Real-time strategy game concepts don't change much from title to title -- it's the nature of the genre. Worker units begin by collecting basic resources to build more advanced structures and eventually more advanced types of military units and then forces are gathered for the inevitable huge fight. It's a tested formula that's been used to great effect many times and often the success of a specific game hinges on how well the designers flesh out this skeleton. Fate of the Dragon is mostly successful because it takes the formula and individualizes the parts.
The most important element that makes this game fun is the level of control you have over the actions of your town -- it's detailed but easily mastered. It adds a few variables to the equation already used by games like WarCraft, resulting in a new layer of complexity and a bigger challenge. For example, the Farm only produces raw materials for food and not the food itself -- for that, you need a workshop. You have to staff the workshop (and many other buildings) with laborers before end products can be produced. Laborers are sent to the building and, in this case, assigned to make either food or wine.
Another example is production of military units. A laborer can be sent to any one of three barracks housing swordsmen, archers or pikemen and trained as a sergeant, at which point he is able to fight. Once trained, he can be mounted on horseback, which greatly increases his effectiveness. If, for any reason, he is needed as a laborer again, he can be turned back into one for as long as necessary and, in addition, his training as sergeant stays with him so he can quickly be drafted for combat again.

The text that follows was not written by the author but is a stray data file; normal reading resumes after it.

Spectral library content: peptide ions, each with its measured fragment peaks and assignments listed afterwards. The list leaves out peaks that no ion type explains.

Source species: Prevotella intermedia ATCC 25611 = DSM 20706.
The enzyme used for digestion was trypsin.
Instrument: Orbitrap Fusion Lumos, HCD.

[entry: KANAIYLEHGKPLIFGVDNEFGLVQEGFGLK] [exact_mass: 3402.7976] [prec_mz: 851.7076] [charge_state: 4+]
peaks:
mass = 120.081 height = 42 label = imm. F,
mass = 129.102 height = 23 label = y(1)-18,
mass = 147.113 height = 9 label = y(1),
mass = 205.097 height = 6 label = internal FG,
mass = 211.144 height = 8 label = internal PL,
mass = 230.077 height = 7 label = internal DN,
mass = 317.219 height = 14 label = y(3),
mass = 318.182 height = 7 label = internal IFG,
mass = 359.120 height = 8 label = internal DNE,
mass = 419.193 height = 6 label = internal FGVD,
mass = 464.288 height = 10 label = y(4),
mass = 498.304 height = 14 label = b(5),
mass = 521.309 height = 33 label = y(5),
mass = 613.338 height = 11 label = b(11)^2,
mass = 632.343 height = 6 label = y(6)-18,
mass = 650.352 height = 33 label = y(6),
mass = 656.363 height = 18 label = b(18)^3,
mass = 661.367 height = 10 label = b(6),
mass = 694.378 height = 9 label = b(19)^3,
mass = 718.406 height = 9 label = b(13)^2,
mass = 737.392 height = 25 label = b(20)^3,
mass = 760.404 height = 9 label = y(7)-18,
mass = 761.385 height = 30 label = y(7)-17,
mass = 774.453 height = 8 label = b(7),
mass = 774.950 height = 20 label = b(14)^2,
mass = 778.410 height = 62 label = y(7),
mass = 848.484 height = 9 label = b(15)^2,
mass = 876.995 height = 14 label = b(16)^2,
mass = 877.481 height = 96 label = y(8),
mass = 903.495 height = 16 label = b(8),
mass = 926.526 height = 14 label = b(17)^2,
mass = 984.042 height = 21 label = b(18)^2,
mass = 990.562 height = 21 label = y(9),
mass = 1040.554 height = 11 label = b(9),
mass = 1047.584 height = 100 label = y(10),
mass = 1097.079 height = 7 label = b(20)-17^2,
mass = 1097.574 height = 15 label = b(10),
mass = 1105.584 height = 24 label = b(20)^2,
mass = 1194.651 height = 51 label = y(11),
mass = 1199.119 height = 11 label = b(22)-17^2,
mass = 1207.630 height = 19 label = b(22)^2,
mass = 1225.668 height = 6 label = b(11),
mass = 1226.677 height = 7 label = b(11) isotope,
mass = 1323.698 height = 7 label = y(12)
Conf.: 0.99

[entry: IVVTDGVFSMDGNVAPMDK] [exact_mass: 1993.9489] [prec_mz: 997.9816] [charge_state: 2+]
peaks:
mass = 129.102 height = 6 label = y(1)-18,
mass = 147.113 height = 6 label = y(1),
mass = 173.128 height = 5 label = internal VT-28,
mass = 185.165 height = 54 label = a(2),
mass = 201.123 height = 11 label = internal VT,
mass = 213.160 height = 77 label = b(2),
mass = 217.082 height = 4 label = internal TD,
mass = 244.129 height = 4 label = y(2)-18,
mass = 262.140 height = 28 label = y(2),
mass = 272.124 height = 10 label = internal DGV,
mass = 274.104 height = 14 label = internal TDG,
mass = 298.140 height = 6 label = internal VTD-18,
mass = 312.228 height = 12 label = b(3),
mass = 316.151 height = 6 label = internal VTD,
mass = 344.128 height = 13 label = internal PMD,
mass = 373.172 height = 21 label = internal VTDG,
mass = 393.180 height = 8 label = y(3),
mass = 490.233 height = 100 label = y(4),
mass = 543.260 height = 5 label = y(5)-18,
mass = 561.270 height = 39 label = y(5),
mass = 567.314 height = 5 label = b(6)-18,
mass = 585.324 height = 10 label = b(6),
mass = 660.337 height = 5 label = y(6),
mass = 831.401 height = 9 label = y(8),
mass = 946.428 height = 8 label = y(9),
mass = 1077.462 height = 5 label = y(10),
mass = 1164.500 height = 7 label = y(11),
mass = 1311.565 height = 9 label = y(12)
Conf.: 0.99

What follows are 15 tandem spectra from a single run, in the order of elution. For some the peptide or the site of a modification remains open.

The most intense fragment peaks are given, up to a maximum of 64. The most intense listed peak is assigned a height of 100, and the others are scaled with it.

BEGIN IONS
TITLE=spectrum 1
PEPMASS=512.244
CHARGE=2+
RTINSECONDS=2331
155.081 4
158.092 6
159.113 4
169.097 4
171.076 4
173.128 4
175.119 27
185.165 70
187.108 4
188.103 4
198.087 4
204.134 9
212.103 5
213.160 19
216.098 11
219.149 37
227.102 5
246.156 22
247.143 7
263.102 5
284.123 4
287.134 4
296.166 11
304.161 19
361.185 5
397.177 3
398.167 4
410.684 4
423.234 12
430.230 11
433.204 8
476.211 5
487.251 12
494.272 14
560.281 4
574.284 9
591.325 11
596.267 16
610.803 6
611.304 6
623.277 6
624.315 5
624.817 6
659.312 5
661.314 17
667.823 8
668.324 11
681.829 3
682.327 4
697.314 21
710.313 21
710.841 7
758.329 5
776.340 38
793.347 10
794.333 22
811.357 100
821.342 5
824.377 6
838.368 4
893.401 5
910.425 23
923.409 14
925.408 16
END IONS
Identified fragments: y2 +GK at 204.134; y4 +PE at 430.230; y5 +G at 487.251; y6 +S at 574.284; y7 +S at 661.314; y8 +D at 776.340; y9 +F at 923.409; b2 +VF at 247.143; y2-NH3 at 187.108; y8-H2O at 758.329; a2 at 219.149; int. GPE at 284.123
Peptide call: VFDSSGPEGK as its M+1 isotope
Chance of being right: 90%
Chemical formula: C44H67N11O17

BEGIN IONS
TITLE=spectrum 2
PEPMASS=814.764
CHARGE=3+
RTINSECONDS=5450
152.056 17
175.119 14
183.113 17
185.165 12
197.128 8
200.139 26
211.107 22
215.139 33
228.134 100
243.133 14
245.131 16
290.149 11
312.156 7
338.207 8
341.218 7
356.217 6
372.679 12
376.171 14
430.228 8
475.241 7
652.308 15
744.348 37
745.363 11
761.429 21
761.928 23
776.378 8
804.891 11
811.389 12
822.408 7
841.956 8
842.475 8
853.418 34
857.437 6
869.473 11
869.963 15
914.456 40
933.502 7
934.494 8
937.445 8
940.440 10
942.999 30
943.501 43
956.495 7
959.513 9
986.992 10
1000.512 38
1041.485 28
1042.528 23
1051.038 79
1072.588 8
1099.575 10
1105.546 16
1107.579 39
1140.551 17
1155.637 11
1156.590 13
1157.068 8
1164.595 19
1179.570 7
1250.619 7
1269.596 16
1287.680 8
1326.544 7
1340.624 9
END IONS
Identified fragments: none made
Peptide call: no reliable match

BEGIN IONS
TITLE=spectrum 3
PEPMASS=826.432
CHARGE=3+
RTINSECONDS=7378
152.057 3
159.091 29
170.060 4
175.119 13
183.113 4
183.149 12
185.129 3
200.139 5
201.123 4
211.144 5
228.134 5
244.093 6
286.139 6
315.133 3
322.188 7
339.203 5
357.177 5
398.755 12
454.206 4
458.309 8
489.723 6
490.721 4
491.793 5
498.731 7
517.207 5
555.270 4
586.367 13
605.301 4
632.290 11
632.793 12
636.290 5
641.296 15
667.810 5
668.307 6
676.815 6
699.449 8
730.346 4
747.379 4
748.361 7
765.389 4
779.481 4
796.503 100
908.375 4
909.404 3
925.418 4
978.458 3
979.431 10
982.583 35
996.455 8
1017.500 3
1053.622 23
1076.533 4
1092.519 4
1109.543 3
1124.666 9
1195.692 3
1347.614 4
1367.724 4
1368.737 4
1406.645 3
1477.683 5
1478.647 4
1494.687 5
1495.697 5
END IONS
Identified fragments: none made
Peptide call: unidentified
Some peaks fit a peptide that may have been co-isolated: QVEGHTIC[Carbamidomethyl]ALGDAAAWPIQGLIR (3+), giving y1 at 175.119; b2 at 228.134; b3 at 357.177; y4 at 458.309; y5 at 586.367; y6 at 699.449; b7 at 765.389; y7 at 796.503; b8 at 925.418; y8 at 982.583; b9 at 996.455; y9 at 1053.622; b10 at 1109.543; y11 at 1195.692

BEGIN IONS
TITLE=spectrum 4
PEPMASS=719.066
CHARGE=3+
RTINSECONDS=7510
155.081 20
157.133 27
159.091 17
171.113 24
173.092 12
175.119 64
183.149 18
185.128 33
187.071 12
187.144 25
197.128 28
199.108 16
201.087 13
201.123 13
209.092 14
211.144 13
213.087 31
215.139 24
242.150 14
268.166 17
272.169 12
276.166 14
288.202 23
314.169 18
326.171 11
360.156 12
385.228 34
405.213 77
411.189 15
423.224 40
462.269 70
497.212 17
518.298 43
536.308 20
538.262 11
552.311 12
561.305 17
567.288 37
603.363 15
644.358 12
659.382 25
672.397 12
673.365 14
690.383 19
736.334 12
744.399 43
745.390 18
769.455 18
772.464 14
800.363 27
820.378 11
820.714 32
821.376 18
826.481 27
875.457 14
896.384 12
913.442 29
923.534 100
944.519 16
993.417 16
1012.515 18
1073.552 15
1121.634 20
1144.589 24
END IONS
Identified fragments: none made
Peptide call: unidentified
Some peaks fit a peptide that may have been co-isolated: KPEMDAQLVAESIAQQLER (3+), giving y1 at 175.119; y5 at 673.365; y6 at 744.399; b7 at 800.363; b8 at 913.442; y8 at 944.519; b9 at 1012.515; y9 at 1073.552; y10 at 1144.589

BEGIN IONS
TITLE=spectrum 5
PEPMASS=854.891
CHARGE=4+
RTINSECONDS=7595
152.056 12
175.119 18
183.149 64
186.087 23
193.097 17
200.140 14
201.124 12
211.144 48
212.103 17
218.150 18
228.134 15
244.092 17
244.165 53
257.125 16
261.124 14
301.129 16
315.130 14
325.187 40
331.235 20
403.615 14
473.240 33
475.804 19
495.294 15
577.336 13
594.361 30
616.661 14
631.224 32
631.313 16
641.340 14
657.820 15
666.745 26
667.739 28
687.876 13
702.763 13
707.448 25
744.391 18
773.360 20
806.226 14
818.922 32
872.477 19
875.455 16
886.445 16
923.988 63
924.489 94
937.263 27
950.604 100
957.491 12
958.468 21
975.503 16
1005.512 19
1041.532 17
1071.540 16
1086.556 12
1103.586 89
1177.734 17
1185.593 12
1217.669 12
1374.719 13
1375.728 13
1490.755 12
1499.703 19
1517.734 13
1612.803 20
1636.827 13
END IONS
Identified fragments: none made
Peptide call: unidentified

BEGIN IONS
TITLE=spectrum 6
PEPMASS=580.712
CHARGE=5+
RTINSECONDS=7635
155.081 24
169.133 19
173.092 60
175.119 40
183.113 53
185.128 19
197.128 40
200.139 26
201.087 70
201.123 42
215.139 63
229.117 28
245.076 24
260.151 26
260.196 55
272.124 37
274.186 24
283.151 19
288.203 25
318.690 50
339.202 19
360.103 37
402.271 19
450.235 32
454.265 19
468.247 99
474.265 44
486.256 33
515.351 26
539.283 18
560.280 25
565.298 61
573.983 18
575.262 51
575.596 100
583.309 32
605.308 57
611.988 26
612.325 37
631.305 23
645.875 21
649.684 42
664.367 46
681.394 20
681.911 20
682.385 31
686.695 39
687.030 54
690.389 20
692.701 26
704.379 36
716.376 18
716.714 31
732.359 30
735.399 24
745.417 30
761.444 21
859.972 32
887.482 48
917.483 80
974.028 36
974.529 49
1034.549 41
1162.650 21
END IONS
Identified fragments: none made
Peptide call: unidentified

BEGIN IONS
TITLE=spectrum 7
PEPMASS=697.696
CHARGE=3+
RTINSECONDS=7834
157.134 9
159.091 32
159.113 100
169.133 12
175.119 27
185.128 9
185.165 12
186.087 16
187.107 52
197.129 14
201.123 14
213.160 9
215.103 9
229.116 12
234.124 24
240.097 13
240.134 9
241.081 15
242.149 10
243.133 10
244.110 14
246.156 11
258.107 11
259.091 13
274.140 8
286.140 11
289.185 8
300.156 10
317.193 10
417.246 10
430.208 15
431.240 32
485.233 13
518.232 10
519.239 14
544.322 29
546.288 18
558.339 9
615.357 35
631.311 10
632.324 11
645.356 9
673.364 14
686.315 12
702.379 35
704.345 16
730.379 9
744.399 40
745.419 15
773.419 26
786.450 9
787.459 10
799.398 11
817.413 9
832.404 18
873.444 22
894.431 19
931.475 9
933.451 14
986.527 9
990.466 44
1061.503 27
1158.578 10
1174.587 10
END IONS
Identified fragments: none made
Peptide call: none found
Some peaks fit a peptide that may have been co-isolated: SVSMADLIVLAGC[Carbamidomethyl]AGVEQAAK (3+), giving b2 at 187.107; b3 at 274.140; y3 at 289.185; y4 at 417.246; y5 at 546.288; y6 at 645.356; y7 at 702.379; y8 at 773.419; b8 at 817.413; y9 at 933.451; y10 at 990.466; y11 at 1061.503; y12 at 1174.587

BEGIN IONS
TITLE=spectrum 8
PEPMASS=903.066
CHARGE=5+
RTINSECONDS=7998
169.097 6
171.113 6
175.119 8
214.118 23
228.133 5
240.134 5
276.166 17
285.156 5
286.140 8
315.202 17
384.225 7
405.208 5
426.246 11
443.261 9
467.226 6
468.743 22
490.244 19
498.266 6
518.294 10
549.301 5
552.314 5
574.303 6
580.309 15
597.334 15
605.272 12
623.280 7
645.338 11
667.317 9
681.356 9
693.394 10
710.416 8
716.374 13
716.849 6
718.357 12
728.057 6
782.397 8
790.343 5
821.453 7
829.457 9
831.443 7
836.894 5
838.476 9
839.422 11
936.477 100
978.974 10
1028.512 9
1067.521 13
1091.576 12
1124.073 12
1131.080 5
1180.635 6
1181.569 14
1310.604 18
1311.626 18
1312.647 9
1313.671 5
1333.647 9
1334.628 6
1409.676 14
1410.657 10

These two examples help illuminate the point that Fate of the Dragon is detailed enough to keep you thinking on several levels, without demanding an obsessive-compulsive disorder to enjoy the experience.
The main flaw of the game is the lack of noticeable diversity between the missions. There's always a rival city somewhere nearby of vital strategic importance that must be conquered as quickly as possible. Sometimes boats are necessary, at times there are two cities to conquer instead of one and so forth. Although the back-story to each one is unique, the way it plays out is basically the same every time. There just simply isn't much variation.
The sound and graphics do much to create an individual, engaging atmosphere. Units acknowledge your commands in Chinese, not in Chinese-accented English, a detail for which all should be grateful. And the buildings, units and landscapes all are well designed.
The level of detail and control offers many ways to complete a mission and the differences between them are subtle but significant. Unfortunately, this is counterbalanced by the lack of diversity in the missions. To a certain extent, when you've played one, you've played them all. Despite this notable shortcoming, strategy fans will have a lot of fun playing through this engrossing historical epic at least once. And, of course, there's always multiplayer after that.
Graphics: Nice building and terrain design.
Sound: Nothing revolutionary but good -- especially when the military units shout in Chinese.
Enjoyment: Individual missions are very enjoyable but too similar.
Replay Value: Lack of variety between missions makes enjoyable replay unlikely, although multiplayer is an option.
People who downloaded Three Kingdoms: Fate of the Dragon have also downloaded:
Dragon Throne: Battle of Red Cliffs, Romance of The Three Kingdoms 4: Walls of Fire, Theocracy, Romance of the three Kingdoms 3, Warcraft 3: Reign of Chaos, Warcraft 2, Stronghold: Crusader, Tzar: The Burden of the Crown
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